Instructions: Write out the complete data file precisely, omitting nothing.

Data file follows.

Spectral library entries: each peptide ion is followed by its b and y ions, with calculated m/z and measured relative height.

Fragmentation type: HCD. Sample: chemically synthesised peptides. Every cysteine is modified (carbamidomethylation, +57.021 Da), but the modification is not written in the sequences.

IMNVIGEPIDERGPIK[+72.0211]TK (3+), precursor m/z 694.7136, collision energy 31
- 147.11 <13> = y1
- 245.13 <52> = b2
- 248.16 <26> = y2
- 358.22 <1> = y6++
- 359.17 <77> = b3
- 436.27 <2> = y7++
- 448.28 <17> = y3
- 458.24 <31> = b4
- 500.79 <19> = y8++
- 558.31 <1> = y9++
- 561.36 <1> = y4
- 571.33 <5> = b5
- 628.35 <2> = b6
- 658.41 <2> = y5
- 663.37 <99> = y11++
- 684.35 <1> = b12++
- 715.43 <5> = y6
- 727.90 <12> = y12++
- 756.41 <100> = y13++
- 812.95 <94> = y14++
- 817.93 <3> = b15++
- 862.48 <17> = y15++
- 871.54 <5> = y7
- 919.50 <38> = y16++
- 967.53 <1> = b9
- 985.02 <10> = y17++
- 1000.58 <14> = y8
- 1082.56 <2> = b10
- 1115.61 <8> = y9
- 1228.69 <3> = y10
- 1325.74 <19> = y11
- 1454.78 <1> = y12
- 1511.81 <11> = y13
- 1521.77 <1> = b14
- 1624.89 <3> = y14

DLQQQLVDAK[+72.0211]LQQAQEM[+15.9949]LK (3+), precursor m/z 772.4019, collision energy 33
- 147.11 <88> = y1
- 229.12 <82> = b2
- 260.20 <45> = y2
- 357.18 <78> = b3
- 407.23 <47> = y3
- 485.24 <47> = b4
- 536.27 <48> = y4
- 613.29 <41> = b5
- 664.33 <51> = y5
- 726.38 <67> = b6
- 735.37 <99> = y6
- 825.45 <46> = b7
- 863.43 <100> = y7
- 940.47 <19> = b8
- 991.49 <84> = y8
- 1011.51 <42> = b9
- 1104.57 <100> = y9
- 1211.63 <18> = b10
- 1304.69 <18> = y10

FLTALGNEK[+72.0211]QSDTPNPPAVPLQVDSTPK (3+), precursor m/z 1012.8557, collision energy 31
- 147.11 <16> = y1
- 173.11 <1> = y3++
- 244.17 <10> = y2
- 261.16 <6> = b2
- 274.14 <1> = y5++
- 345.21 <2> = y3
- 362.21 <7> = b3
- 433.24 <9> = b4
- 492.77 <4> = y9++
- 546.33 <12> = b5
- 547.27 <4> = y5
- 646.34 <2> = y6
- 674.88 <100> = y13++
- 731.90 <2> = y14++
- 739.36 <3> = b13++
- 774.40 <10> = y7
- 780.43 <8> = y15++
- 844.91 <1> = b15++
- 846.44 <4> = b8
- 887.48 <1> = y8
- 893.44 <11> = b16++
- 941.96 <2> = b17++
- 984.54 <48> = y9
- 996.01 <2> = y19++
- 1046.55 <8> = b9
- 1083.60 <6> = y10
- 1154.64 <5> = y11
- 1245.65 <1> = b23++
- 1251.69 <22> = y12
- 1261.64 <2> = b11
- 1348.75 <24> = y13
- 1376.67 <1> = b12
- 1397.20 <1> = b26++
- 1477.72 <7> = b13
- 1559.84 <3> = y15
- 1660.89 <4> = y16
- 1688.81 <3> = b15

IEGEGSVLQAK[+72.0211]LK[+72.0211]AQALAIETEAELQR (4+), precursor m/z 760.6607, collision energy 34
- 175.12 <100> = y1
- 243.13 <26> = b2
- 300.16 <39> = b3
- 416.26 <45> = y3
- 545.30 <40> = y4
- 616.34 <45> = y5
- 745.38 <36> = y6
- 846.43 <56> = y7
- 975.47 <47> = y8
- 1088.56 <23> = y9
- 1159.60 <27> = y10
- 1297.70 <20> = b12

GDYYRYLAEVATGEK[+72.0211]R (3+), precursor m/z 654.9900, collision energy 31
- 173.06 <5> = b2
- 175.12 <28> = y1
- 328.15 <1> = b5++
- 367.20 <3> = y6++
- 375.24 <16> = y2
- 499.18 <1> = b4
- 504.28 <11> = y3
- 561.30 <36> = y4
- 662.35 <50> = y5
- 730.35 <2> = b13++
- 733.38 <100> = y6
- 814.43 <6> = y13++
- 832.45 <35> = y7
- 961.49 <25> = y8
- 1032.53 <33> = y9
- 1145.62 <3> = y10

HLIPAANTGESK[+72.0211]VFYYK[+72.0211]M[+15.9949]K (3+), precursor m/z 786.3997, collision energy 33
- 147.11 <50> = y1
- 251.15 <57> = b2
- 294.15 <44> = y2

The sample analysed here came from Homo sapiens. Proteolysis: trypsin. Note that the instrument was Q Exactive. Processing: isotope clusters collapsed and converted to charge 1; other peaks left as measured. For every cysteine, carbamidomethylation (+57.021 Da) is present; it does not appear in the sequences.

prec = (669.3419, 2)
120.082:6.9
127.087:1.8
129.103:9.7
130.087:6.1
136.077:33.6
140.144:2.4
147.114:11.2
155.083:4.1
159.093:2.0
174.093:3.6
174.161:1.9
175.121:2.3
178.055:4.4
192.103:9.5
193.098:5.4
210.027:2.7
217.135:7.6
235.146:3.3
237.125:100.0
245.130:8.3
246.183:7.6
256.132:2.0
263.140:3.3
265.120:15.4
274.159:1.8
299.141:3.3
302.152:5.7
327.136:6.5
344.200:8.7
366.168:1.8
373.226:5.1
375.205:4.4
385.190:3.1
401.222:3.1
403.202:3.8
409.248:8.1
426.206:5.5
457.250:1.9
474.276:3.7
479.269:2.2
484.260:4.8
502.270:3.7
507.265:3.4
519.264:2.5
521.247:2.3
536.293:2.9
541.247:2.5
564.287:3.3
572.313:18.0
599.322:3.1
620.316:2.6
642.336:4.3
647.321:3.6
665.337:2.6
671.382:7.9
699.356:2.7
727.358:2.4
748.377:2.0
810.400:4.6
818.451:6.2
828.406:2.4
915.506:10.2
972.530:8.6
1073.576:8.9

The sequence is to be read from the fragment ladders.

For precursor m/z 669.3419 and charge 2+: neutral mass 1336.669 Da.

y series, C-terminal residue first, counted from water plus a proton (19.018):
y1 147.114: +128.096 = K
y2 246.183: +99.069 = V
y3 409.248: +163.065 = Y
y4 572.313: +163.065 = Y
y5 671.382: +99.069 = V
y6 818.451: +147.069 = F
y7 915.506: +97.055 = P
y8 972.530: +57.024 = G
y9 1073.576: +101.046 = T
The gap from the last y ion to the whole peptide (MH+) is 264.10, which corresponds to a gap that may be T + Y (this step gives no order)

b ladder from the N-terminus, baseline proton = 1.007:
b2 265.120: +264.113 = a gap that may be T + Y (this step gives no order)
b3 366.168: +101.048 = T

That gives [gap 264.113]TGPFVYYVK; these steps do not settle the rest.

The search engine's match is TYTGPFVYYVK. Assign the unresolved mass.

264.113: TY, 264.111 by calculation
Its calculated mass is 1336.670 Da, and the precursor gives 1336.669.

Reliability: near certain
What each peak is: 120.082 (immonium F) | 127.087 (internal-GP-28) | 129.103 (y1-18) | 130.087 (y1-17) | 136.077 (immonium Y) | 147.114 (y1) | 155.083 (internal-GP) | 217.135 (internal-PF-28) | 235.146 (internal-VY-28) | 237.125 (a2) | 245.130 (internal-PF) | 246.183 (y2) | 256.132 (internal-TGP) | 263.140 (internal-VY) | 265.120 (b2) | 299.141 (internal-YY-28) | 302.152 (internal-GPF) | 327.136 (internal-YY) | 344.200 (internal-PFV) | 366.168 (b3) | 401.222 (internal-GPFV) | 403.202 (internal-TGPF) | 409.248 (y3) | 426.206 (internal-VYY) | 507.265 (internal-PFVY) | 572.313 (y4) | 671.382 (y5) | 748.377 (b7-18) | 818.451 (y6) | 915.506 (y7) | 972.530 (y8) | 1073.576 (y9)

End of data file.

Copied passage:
Spectral library entries: each peptide ion is followed by its b and y ions, with calculated m/z and measured relative height.

Fragmentation type: HCD. Sample: chemically synthesised peptides. Every cysteine is modified (carbamidomethylation, +57.021 Da), but the modification is not written in the sequences.

IMNVIGEPIDERGPIK[+72.0211]TK (3+), precursor m/z 694.7136, collision energy 31
- 147.11 <13> = y1
- 245.13 <52> = b2
- 248.16 <26> = y2
- 358.22 <1> = y6++
- 359.17 <77> = b3
- 436.27 <2> = y7++
- 448.28 <17> = y3
- 458.24 <31> = b4
- 500.79 <19> = y8++
- 558.31 <1> = y9++
- 561.36 <1> = y4
- 571.33 <5> = b5
- 628.35 <2> = b6
- 658.41 <2> = y5
- 663.37 <99> = y11++
- 684.35 <1> = b12++
- 715.43 <5> = y6
- 727.90 <12> = y12++
- 756.41 <100> = y13++
- 812.95 <94> = y14++
- 817.93 <3> = b15++
- 862.48 <17> = y15++
- 871.54 <5> = y7
- 919.50 <38> = y16++
- 967.53 <1> = b9
- 985.02 <10> = y17++
- 1000.58 <14> = y8
- 1082.56 <2> = b10
- 1115.61 <8> = y9
- 1228.69 <3> = y10
- 1325.74 <19> = y11
- 1454.78 <1> = y12
- 1511.81 <11> = y13
- 1521.77 <1> = b14
- 1624.89 <3> = y14

DLQQQLVDAK[+72.0211]LQQAQEM[+15.9949]LK (3+), precursor m/z 772.4019, collision energy 33
- 147.11 <88> = y1
- 229.12 <82> = b2
- 260.20 <45> = y2
- 357.18 <78> = b3
- 407.23 <47> = y3
- 485.24 <47> = b4
- 536.27 <48> = y4
- 613.29 <41> = b5
- 664.33 <51> = y5
- 726.38 <67> = b6
- 735.37 <99> = y6
- 825.45 <46> = b7
- 863.43 <100> = y7
- 940.47 <19> = b8
- 991.49 <84> = y8
- 1011.51 <42> = b9
- 1104.57 <100> = y9
- 1211.63 <18> = b10
- 1304.69 <18> = y10

FLTALGNEK[+72.0211]QSDTPNPPAVPLQVDSTPK (3+), precursor m/z 1012.8557, collision energy 31
- 147.11 <16> = y1
- 173.11 <1> = y3++
- 244.17 <10> = y2
- 261.16 <6> = b2
- 274.14 <1> = y5++
- 345.21 <2> = y3
- 362.21 <7> = b3
- 433.24 <9> = b4
- 492.77 <4> = y9++
- 546.33 <12> = b5
- 547.27 <4> = y5
- 646.34 <2> = y6
- 674.88 <100> = y13++
- 731.90 <2> = y14++
- 739.36 <3> = b13++
- 774.40 <10> = y7
- 780.43 <8> = y15++
- 844.91 <1> = b15++
- 846.44 <4> = b8
- 887.48 <1> = y8
- 893.44 <11> = b16++
- 941.96 <2> = b17++
- 984.54 <48> = y9
- 996.01 <2> = y19++
- 1046.55 <8> = b9
- 1083.60 <6> = y10
- 1154.64 <5> = y11
- 1245.65 <1> = b23++
- 1251.69 <22> = y12
- 1261.64 <2> = b11
- 1348.75 <24> = y13
- 1376.67 <1> = b12
- 1397.20 <1> = b26++
- 1477.72 <7> = b13
- 1559.84 <3> = y15
- 1660.89 <4> = y16
- 1688.81 <3> = b15

IEGEGSVLQAK[+72.0211]LK[+72.0211]AQALAIETEAELQR (4+), precursor m/z 760.6607, collision energy 34
- 175.12 <100> = y1
- 243.13 <26> = b2
- 300.16 <39> = b3
- 416.26 <45> = y3
- 545.30 <40> = y4
- 616.34 <45> = y5
- 745.38 <36> = y6
- 846.43 <56> = y7
- 975.47 <47> = y8
- 1088.56 <23> = y9
- 1159.60 <27> = y10
- 1297.70 <20> = b12

GDYYRYLAEVATGEK[+72.0211]R (3+), precursor m/z 654.9900, collision energy 31
- 173.06 <5> = b2
- 175.12 <28> = y1
- 328.15 <1> = b5++
- 367.20 <3> = y6++
- 375.24 <16> = y2
- 499.18 <1> = b4
- 504.28 <11> = y3
- 561.30 <36> = y4
- 662.35 <50> = y5
- 730.35 <2> = b13++
- 733.38 <100> = y6
- 814.43 <6> = y13++
- 832.45 <35> = y7
- 961.49 <25> = y8
- 1032.53 <33> = y9
- 1145.62 <3> = y10

HLIPAANTGESK[+72.0211]VFYYK[+72.0211]M[+15.9949]K (3+), precursor m/z 786.3997, collision energy 33
- 147.11 <50> = y1
- 251.15 <57> = b2
- 294.15 <44> = y2

The sample analysed here came from Homo sapiens. Proteolysis: trypsin. Note that the instrument was Q Exactive. Processing: isotope clusters collapsed and converted to charge 1; other peaks left as measured. For every cysteine, carbamidomethylation (+57.021 Da) is present; it does not appear in the sequences.

prec = (669.3419, 2)
120.082:6.9
127.087:1.8
129.103:9.7
130.087:6.1
136.077:33.6
140.144:2.4
147.114:11.2
155.083:4.1
159.093:2.0
174.093:3.6
174.161:1.9
175.121:2.3
178.055:4.4
192.103:9.5
193.098:5.4
210.027:2.7
217.135:7.6
235.146:3.3
237.125:100.0
245.130:8.3
246.183:7.6
256.132:2.0
263.140:3.3
265.120:15.4
274.159:1.8
299.141:3.3
302.152:5.7
327.136:6.5
344.200:8.7
366.168:1.8
373.226:5.1
375.205:4.4
385.190:3.1
401.222:3.1
403.202:3.8
409.248:8.1
426.206:5.5
457.250:1.9
474.276:3.7
479.269:2.2
484.260:4.8
502.270:3.7
507.265:3.4
519.264:2.5
521.247:2.3
536.293:2.9
541.247:2.5
564.287:3.3
572.313:18.0
599.322:3.1
620.316:2.6
642.336:4.3
647.321:3.6
665.337:2.6
671.382:7.9
699.356:2.7
727.358:2.4
748.377:2.0
810.400:4.6
818.451:6.2
828.406:2.4
915.506:10.2
972.530:8.6
1073.576:8.9

The sequence is to be read from the fragment ladders.

For precursor m/z 669.3419 and charge 2+: neutral mass 1336.669 Da.

y series, C-terminal residue first, counted from water plus a proton (19.018):
y1 147.114: +128.096 = K
y2 246.183: +99.069 = V
y3 409.248: +163.065 = Y
y4 572.313: +163.065 = Y
y5 671.382: +99.069 = V
y6 818.451: +147.069 = F
y7 915.506: +97.055 = P
y8 972.530: +57.024 = G
y9 1073.576: +101.046 = T
The gap from the last y ion to the whole peptide (MH+) is 264.10, which corresponds to a gap that may be T + Y (this step gives no order)

b ladder from the N-terminus, baseline proton = 1.007:
b2 265.120: +264.113 = a gap that may be T + Y (this step gives no order)
b3 366.168: +101.048 = T

That gives [gap 264.113]TGPFVYYVK; these steps do not settle the rest.

The search engine's match is TYTGPFVYYVK. Assign the unresolved mass.

264.113: TY, 264.111 by calculation
Its calculated mass is 1336.670 Da, and the precursor gives 1336.669.

Reliability: near certain
What each peak is: 120.082 (immonium F) | 127.087 (internal-GP-28) | 129.103 (y1-18) | 130.087 (y1-17) | 136.077 (immonium Y) | 147.114 (y1) | 155.083 (internal-GP) | 217.135 (internal-PF-28) | 235.146 (internal-VY-28) | 237.125 (a2) | 245.130 (internal-PF) | 246.183 (y2) | 256.132 (internal-TGP) | 263.140 (internal-VY) | 265.120 (b2) | 299.141 (internal-YY-28) | 302.152 (internal-GPF) | 327.136 (internal-YY) | 344.200 (internal-PFV) | 366.168 (b3) | 401.222 (internal-GPFV) | 403.202 (internal-TGPF) | 409.248 (y3) | 426.206 (internal-VYY) | 507.265 (internal-PFVY) | 572.313 (y4) | 671.382 (y5) | 748.377 (b7-18) | 818.451 (y6) | 915.506 (y7) | 972.530 (y8) | 1073.576 (y9)